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One Year No Beer

The 25th of March was my 1-year no-booze anniversary.

I forgot on the day, which I’m chuffed about - the fact that it’s not that much of a consideration anymore for me to remember.

Still, it’s a pretty big deal considering the relationship that I’ve had with alcohol since I was a teenager.

I come from a town that knows how to knock them back and I think both because of my personality and because of my health struggles and the emotional trauma as a result, I always knocked even more back.

After overcoming the blood disorder, drinking was almost like a reintroduction to life again after fighting for mine.

Before discovering mountains, I found solace in bars and clubs, going out with friends and drinking enough to make me feel a little less.

It was FUN. I’ve had some wild, awesome nights, that I don’t regret at all.

The next day was never fun though. It was always a write-off. No chance of meaningful work and no chance of training.

It wasn’t always like that. In recent years, I calmed down a lot and the piss-ups were few and far between but the rubber arm was still there - it’s too easy to go from two beers to all the beers given a nudge.

As I neared the one-year mark, I started wondering if I should allow myself the occasional glass of wine or beer again.

I do miss it sometimes. I love the smell of a good red wine and oh man, I love an ice-cold beer on a hot summers day.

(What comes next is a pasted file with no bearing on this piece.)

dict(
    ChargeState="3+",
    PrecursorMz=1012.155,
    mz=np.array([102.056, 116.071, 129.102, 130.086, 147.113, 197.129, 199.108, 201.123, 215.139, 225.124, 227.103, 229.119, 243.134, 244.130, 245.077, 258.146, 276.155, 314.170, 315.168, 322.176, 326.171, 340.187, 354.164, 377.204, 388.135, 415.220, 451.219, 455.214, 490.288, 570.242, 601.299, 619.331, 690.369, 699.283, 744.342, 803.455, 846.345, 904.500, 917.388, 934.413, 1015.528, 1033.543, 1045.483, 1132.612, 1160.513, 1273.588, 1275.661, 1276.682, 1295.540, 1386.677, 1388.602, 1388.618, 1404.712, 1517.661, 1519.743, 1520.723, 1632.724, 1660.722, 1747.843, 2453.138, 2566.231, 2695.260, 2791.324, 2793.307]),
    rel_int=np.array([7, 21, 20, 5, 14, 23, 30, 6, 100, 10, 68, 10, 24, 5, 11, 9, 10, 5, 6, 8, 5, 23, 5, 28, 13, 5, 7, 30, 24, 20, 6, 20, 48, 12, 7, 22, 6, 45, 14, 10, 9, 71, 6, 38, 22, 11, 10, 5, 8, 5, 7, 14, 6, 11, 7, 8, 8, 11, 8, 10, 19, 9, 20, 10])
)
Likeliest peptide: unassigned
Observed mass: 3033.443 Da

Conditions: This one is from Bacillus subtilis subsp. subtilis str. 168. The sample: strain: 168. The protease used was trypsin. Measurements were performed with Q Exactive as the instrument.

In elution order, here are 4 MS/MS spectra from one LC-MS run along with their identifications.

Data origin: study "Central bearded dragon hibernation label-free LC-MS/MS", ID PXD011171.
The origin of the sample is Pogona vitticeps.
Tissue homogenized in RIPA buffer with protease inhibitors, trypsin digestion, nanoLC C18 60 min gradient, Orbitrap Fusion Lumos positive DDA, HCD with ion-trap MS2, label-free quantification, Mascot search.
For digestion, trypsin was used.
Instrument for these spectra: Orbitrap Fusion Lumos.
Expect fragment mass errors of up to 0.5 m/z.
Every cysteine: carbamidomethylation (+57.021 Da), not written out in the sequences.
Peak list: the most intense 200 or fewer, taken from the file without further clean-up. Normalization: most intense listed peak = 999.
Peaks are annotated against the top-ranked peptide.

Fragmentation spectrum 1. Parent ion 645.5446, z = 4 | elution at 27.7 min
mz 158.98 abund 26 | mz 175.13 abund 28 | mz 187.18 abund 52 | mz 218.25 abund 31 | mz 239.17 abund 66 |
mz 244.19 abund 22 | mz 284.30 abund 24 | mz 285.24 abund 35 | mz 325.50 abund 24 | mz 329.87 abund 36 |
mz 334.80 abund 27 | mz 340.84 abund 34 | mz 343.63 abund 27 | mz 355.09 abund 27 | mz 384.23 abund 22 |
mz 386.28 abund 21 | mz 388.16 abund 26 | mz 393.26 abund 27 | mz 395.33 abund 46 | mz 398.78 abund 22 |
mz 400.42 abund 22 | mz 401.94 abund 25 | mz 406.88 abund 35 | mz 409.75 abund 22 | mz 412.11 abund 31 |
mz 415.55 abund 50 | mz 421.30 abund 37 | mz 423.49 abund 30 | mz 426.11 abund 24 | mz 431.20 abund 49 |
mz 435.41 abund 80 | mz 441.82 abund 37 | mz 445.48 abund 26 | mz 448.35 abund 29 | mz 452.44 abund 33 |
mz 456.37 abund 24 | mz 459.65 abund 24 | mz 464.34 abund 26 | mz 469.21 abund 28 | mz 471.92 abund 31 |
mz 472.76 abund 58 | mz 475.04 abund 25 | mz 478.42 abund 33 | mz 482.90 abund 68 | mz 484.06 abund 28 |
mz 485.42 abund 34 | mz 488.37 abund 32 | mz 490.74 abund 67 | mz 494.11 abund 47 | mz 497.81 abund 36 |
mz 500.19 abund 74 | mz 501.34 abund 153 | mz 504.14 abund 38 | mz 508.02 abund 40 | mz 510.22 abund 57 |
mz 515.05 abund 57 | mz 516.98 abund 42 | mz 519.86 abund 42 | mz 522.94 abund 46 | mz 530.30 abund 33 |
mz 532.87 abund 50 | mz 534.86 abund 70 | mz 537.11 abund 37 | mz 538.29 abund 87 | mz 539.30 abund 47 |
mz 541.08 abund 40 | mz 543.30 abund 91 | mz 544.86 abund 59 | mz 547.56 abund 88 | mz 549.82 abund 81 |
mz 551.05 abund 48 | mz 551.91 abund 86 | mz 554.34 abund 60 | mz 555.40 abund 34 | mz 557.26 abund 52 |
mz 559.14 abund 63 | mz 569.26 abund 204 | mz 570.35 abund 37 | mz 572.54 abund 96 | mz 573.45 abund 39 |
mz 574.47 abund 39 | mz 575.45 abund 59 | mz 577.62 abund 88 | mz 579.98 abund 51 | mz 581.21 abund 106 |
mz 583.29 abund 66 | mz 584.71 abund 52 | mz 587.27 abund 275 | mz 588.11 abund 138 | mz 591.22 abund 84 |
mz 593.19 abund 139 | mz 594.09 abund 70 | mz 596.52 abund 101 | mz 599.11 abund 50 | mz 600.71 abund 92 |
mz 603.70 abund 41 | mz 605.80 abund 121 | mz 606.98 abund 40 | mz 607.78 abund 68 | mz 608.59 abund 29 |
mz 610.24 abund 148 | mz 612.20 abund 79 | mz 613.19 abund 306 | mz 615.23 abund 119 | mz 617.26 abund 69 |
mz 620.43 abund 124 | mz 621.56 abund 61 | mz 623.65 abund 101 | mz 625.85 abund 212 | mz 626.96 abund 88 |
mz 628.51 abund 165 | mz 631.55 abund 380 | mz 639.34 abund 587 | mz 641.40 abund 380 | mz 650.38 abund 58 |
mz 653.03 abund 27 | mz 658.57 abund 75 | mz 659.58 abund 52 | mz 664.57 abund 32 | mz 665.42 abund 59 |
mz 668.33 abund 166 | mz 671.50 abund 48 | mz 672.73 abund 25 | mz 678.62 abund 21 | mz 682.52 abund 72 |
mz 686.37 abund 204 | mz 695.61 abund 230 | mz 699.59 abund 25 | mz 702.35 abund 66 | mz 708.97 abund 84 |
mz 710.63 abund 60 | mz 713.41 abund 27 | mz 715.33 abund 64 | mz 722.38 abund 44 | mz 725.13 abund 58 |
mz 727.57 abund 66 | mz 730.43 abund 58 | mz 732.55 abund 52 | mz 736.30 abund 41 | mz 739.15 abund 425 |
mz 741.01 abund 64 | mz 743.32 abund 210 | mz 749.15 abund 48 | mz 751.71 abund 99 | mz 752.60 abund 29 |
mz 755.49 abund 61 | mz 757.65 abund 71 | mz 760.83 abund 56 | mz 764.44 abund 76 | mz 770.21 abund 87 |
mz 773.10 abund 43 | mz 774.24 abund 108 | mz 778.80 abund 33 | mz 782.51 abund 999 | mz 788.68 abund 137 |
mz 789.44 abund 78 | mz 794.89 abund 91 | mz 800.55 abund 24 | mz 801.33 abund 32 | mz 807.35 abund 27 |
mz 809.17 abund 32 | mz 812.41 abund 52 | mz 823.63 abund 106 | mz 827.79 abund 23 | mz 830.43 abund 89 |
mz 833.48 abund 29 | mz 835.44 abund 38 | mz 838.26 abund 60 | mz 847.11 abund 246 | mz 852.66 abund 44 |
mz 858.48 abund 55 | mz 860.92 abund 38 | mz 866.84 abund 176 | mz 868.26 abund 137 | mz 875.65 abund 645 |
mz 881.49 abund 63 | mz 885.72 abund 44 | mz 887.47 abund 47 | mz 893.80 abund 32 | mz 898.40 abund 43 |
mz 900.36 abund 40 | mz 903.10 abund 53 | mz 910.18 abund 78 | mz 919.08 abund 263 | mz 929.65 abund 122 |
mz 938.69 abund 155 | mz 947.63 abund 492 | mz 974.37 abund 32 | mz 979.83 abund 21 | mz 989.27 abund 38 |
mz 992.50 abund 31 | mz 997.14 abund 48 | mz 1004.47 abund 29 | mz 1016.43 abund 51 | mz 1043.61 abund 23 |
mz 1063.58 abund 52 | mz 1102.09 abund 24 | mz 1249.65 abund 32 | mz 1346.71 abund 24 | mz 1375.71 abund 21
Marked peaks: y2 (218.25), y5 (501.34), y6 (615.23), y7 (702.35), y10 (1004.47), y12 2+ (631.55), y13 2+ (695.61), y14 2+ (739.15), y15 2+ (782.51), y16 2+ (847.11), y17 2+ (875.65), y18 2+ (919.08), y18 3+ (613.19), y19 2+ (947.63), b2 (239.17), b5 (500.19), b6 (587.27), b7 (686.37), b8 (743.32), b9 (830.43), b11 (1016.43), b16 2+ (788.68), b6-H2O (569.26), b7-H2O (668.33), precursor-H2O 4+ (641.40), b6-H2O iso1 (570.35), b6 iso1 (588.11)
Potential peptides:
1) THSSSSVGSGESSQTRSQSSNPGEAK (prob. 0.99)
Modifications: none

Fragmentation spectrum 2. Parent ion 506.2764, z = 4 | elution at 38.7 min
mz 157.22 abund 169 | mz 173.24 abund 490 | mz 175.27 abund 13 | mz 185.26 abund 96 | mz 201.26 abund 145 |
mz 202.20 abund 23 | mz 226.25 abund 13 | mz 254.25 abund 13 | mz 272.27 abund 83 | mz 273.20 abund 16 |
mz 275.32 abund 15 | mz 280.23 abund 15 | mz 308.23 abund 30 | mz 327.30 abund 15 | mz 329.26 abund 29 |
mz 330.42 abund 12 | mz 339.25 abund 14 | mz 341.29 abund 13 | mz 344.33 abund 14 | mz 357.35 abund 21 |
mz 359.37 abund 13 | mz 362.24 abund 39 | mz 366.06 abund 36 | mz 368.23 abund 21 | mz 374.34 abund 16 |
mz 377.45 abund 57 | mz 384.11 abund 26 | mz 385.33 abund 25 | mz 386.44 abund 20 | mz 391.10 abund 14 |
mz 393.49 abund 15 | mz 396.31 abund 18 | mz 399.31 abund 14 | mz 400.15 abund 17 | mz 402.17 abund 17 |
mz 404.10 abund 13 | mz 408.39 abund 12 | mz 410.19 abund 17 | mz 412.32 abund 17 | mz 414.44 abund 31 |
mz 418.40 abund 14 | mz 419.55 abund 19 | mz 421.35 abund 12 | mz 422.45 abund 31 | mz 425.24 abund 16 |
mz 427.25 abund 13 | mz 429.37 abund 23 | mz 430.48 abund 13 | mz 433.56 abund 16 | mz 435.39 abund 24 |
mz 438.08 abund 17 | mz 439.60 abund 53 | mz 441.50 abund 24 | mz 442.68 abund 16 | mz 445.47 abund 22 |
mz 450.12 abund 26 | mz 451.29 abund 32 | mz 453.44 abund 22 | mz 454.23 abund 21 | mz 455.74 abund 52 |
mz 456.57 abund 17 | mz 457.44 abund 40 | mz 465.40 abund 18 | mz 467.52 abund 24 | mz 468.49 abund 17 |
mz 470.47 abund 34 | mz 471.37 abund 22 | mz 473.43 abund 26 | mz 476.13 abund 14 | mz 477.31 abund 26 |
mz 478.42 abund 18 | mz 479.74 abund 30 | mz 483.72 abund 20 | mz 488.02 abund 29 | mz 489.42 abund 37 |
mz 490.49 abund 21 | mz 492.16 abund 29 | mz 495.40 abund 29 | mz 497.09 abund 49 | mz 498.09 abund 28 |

But I know that my life is better without it.

I share this as a kind of journal post and also as encouragement for anyone who would like to give it up (for a short while or forever) - you can do it.

And all the ways that you imagine it might be good for you if you do stop: you’re right.

I never thought that I would be someone who didn’t drink.

When you’re boozing, the people who don’t drink seem pretty boring 🤦🏽‍♀️ (sorry non-drinking friends, I am proudly one of you now).

Turns out: “boring” is peaceful and peaceful is glorious. Rest is good. Never being hungover is fantastic. Never missing work or a run/ ride because of my own failure to call it a night when I should have is the way it should be.

Who knows what the long-term future holds but I’ll sign up for another year.

Pic by my dear friend Jacques Marais from when I was still on the wagon 😅

If you would like to join me for a year of sobriety, please do.

And feel free to send me a private message about it if you would like, whether you're committing to it or not.

In South Africa, a heavy drinking culture is the norm. We tend to go hard and stepping away from that can be challenging.

(No judgement from me here - I used to be the main instigator.)

I know the struggle and I want others to know they're not alone and we are capable of change.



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